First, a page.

In recent weeks, both Microsoft and Apple pushed their new operating systems to enforce their own visions for the future of computing. The new Microsoft operating system, which introduces changes as big as the change from Windows 3.x to 95, has a completely new interface, support for new processors, vastly improved touch functions, and many more changes. Windows 8 seems to come with a lot of advantages, but does it stand a chance against the might of the Lion?

On the hardware side, both Microsoft and Apple are trying to win over average consumers, so their system requirements for each OS are reasonably low, so Lion needs at least a Core 2 Duo with 2GB of RAM and Windows 8 requires 1 GHz x86-64 processor and 2 GB of RAM for 64-bit system. For now, OS X sticks to 64-bit Intel machines, but Microsoft has chosen to design Windows 8 so that it can run on everything. The infamous added ARM support further completes the long list of Windows 8 compatible devices. Microsoft’s approach is philosophically different and does not distinguish between desktops and mobile devices, while Apple seems to view them as distinct entities. At the moment it is impossible to say which idea is better. Perhaps both are useful in their own way, targeting different types of customers. However, a platform is likely to become the biggest muscle on the market. While I lean towards the Apple philosophy, I really like the radical decisions Microsoft made in trying to overcome Apple’s growing presence. It’s all or nothing, and without radical changes, Windows had no chance of survival.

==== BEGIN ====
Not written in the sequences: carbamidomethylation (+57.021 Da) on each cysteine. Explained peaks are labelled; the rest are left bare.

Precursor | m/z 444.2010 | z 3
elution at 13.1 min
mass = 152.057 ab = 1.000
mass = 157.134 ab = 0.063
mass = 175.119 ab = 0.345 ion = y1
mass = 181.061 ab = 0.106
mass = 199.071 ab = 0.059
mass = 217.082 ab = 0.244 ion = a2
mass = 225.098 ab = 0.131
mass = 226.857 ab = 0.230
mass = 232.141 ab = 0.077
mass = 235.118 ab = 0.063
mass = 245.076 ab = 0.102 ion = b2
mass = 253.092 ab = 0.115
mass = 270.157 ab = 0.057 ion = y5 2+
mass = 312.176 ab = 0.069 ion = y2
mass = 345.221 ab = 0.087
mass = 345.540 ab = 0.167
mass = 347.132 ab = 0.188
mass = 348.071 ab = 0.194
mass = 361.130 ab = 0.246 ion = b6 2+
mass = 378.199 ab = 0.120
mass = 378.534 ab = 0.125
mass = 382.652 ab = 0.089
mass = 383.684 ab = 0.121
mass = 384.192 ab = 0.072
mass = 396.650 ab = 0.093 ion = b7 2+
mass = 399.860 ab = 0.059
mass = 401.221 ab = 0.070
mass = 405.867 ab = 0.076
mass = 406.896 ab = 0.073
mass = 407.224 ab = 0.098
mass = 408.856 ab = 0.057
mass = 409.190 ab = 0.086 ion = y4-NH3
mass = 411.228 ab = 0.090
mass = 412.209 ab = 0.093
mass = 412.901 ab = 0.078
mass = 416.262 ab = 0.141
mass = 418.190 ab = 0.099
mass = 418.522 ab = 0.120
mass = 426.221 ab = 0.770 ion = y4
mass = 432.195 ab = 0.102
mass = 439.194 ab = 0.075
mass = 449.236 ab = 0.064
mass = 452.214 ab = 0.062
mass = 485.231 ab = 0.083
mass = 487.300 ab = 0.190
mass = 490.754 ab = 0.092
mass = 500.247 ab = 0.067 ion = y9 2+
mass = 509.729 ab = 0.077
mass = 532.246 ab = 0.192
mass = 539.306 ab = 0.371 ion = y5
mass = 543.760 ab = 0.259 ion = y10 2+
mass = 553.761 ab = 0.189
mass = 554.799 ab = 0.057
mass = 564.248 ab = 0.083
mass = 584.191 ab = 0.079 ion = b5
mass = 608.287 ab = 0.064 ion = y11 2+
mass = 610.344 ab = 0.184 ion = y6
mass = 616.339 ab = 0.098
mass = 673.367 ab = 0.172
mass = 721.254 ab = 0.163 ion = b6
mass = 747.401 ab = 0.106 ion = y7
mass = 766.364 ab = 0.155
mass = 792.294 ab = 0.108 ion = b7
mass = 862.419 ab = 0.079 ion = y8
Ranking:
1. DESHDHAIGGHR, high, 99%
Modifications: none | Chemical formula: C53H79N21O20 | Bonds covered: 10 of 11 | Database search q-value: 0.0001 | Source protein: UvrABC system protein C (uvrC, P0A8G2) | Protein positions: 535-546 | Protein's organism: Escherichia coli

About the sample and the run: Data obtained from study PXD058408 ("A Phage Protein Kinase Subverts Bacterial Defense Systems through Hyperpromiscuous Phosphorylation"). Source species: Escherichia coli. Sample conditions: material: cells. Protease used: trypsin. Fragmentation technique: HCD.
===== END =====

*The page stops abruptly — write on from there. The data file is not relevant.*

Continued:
I’m largely a sports center – I work on a MacBook Pro, own a Samsung Galaxy S2 mobile, use Apple’s iPad, play on PS3 and Xbox 360, code in Ubunto, and even run a Windows 8 developer preview for fun. For the sake of the competition and for the sake of a cool world that stays cool, I hope all of these variations are still alive. I think either operating system has a good chance of convincing the ever-growing group of tech-conscious customers to choose it, and here you can find a short comparison that will only convince you in the end to install both operating systems and decide for itself.

UI experience

I immediately loved the Windows 8 interface. I love Metro’s beautiful user interface. The Start menu displays a tiled screen similar to Windows Phone, and the Kinect interfaces and applications can run in full screen. The traditional desktop is also available, but Windows Explorer has an Office-like user interface that I don’t find particularly useful. Windows 8 has a massive touch orientation and is equipped with an on-screen keyboard and gesture recognition. Windows 8 offers much better handwriting recognition than its predecessor. But for it to work, you need to write reasonably well; It is something I would never do, the same as convincing myself to write on the screen with a stylus, even on a tablet.

While Lion bridges the gap between iOS and a traditional desktop operating system, it is still a desktop system. It seems that Apple has put a thin curtain between everything portable and the rest of the jungle, and beyond this curtain lives the mighty lion. Apple doesn’t even want to make touchscreen PCs and its general stance against vertical touchscreens and previous comments made by the company don’t show any signs of a future move in this area. I’ve used a touchscreen PC myself, it’s extremely inconvenient, and I appreciate Apple’s position much more. There is nothing that can convince me to put down my nice, smooth, functional trackpad and start tapping a vertical screen.